Sepsis and Children

Pediatric sepsis is the number one killer of children and infants worldwide. In the United States, over 75,000 children will develop sepsis and over 7,000 will die. The mortality rate for pediatric sepsis is higher than for pediatric cancer.

Sepsis occurs as the result of an infection. There is no one symptom and sometimes children and adults may not even know they have an infection. Early sepsis can mimic many other conditions as symptoms include fever and elevated heart and respiratory rates. If you suspect sepsis, seek immediate medical assistance and ask, “Could it be sepsis?”:

  • Fever
  • Fast breathing (your child may complain that his/her heart is racing)
  • Vomiting
  • Abnormally cold to touch
  • A rash that does not fade when you press it
  • Lethargic, irritated, sleepy or difficult to wake
  • Looks bluish, mottled or has very pale skin
  • Has a fit or convulsion
  • Severe muscle pain, or pain in the joints of the wrist, elbows, back, knees, hips, and ankles

A child under five years of age who is:

  • Uninterested in feeding
  • Vomiting
  • Has not passed urine for 12 hours

Sepsis is caused by infection, most commonly bacterial infections. Cuts and scrapes, urinary tract infections, inner ear infections, pneumonia and post-operative infections can all lead to sepsis. The best way to prevent sepsis is to prevent infections.

Risk Factors.
Sepsis can impact anyone–young or old, sick or healthy. Those with an increased risk of infection include:

  • Children with chronic illness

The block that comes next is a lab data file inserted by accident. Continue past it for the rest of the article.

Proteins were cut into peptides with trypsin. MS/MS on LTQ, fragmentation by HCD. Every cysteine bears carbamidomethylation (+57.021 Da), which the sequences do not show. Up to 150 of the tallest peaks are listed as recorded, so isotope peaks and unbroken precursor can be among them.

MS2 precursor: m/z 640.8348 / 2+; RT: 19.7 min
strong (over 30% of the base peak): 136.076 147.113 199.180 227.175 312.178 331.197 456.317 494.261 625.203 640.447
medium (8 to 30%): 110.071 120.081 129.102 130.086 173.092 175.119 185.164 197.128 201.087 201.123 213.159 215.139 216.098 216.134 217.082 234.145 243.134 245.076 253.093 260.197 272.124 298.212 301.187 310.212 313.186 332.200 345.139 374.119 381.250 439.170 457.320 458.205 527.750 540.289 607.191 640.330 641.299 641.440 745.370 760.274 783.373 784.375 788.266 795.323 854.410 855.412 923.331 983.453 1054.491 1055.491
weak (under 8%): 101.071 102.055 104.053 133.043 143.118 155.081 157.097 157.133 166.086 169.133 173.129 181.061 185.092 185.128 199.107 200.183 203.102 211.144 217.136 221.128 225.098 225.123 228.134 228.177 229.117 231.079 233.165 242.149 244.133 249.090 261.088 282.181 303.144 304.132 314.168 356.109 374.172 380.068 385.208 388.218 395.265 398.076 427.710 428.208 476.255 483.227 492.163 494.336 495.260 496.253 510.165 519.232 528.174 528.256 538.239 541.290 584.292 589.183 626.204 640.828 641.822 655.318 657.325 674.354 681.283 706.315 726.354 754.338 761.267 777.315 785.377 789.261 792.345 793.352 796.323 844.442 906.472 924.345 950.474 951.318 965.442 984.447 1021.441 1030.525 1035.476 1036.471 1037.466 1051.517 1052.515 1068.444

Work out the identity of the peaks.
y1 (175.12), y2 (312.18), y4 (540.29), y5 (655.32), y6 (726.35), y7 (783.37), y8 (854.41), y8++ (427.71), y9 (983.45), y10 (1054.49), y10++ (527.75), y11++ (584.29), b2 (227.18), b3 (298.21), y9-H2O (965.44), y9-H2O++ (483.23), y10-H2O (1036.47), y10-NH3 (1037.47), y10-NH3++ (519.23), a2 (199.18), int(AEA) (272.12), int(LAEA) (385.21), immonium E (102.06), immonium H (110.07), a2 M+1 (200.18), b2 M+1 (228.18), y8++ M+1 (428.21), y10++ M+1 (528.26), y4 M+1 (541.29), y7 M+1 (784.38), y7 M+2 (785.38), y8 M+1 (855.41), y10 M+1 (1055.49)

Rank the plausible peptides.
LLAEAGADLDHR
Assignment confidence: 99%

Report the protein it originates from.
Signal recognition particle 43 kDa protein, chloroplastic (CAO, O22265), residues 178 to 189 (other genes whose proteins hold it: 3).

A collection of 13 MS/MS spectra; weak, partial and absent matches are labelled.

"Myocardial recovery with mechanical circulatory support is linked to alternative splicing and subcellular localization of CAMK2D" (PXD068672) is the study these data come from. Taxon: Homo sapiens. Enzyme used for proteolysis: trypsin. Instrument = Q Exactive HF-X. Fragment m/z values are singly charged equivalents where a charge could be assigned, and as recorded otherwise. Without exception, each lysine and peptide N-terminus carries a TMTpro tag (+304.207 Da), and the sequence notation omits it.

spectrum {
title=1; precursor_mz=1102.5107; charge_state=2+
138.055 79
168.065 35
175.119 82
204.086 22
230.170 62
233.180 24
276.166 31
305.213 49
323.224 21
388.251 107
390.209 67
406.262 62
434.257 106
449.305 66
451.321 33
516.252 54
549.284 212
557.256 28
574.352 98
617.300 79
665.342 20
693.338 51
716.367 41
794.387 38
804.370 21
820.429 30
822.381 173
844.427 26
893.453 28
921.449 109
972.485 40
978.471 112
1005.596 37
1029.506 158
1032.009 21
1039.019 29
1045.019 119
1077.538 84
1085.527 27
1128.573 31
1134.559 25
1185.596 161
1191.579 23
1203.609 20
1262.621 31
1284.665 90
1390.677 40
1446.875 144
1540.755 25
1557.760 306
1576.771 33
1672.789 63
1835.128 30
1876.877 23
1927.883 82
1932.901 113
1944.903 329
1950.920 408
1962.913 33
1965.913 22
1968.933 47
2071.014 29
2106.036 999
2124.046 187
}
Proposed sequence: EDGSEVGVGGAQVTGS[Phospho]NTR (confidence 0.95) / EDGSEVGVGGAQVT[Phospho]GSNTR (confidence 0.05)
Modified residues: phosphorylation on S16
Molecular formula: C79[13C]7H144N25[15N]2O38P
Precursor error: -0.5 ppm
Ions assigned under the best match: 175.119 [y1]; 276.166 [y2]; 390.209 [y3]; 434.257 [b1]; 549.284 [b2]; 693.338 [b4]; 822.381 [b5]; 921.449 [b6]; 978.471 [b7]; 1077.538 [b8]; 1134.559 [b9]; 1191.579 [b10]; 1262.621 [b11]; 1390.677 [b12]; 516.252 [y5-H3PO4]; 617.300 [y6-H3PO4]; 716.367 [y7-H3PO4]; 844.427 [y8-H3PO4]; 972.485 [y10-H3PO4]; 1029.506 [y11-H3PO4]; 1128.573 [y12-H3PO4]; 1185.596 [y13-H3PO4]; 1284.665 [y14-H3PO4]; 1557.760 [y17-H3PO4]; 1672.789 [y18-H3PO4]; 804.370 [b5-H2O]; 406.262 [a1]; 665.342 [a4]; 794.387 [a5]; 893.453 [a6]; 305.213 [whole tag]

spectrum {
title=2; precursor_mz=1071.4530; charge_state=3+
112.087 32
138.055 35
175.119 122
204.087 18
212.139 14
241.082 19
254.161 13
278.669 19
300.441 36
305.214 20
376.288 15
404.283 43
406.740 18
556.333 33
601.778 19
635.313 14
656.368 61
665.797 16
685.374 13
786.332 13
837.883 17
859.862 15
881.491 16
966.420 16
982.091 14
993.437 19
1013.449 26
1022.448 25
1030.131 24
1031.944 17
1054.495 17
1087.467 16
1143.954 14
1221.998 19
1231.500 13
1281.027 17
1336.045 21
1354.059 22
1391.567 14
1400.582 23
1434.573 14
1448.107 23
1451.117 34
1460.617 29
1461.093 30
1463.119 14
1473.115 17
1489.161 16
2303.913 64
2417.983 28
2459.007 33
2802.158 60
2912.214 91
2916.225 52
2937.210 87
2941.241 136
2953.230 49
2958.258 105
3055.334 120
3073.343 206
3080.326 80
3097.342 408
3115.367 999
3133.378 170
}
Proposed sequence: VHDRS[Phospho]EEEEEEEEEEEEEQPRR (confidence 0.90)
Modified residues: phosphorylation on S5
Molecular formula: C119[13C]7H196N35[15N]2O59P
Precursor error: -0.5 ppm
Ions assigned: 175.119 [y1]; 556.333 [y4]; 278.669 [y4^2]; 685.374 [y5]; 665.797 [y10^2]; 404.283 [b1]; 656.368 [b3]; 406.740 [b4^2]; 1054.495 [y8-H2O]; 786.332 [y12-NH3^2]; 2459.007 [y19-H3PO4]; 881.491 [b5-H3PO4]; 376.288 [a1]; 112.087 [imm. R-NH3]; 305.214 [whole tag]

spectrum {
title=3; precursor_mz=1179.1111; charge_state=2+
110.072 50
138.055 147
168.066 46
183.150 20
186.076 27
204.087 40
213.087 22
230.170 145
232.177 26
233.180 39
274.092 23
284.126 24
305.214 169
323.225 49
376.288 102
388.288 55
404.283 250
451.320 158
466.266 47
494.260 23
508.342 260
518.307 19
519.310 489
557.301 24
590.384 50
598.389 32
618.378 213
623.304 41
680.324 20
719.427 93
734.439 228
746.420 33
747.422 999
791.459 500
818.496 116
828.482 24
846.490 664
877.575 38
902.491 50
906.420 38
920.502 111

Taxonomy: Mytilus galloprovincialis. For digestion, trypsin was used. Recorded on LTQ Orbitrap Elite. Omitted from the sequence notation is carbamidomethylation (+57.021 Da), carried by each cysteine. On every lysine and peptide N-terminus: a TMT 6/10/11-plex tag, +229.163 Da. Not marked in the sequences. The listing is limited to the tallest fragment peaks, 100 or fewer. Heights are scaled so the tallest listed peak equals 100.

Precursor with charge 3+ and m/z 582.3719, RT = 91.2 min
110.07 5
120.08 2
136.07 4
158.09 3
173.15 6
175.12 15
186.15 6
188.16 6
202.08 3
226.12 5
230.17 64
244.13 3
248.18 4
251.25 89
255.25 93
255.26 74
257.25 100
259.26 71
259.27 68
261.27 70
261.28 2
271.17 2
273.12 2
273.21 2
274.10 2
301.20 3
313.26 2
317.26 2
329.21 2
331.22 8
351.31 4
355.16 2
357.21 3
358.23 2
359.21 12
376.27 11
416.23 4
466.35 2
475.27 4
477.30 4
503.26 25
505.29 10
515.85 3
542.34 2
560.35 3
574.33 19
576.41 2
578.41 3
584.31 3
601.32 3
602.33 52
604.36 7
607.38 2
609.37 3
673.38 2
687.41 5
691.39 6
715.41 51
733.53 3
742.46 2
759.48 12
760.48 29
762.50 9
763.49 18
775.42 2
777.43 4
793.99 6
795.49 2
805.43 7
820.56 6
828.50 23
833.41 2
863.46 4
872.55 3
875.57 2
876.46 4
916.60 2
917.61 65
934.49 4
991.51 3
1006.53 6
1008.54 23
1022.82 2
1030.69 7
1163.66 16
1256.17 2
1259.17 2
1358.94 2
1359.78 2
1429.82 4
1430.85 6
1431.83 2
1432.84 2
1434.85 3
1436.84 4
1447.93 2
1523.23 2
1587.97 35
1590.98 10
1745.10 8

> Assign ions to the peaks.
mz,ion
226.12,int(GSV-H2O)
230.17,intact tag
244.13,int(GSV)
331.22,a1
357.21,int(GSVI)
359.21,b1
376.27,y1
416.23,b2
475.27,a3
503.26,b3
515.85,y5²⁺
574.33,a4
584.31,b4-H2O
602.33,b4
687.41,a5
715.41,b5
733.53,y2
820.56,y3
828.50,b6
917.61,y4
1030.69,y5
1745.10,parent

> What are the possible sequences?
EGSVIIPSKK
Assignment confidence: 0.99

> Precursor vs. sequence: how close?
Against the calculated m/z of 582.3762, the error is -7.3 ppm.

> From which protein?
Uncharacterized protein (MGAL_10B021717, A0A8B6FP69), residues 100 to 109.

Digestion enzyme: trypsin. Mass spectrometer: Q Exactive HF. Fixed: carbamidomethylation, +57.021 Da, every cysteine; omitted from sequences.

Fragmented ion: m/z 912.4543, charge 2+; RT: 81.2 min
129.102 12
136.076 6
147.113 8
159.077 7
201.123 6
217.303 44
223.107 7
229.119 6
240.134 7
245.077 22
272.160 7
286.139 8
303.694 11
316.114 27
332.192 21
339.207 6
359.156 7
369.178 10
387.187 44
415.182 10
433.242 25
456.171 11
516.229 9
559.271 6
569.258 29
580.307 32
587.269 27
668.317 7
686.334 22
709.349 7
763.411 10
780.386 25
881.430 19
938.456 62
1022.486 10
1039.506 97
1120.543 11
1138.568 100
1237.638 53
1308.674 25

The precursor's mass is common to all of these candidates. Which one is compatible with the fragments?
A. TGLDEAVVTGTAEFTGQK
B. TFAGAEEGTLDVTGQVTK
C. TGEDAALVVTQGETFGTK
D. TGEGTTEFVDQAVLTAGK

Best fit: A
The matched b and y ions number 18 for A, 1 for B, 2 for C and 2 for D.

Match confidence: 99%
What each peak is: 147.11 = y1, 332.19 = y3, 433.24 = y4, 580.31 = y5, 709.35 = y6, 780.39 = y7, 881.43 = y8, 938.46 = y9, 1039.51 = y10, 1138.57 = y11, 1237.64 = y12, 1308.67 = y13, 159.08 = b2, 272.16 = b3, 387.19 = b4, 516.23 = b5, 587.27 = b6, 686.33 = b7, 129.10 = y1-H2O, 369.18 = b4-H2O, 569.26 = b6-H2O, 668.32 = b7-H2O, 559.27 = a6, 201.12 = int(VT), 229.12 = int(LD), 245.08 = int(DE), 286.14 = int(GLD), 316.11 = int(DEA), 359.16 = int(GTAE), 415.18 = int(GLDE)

• Children with weakened immune systems
  • Very young children and babies who don’t have fully developed immune systems

A diagnosis of sepsis is made following a physical evaluation and an examination of the patient’s medical history. To confirm a sepsis diagnosis, a doctor will order blood tests. Treatment for sepsis must be provided in a hospital setting.

Time is a critical factor for sepsis patients. Research has shown that every hour of delay in treatment increases mortality by eight percent.  If sepsis is suspected, doctors may start administering antibiotics immediately before the diagnosis is confirmed. The treatment for sepsis consists of:

  • Antibiotics are usually administered intravenously
  • IV Fluids

As sepsis results from an infection, the most important action is preventing infection.  Infections and sepsis can be prevented by:

  • Staying up to date on vaccinations
  • Good hygiene, including regular hand washing
  • Caring for cuts and scrapes by washing and covering even minor wounds. Keep all wounds clean. Bacteria can enter the body through a small cut, scrape, or surgical incision. Be watchful.
  • Urinary tract infections, ear infections, pneumonia and other illnesses can lead to sepsis.

Neonatal Sepsis

Dr. Christopher Seymour

Dr. Christopher Seymour

“No child should die
from a treatable infection.”

University of Pittsburgh School of Medicine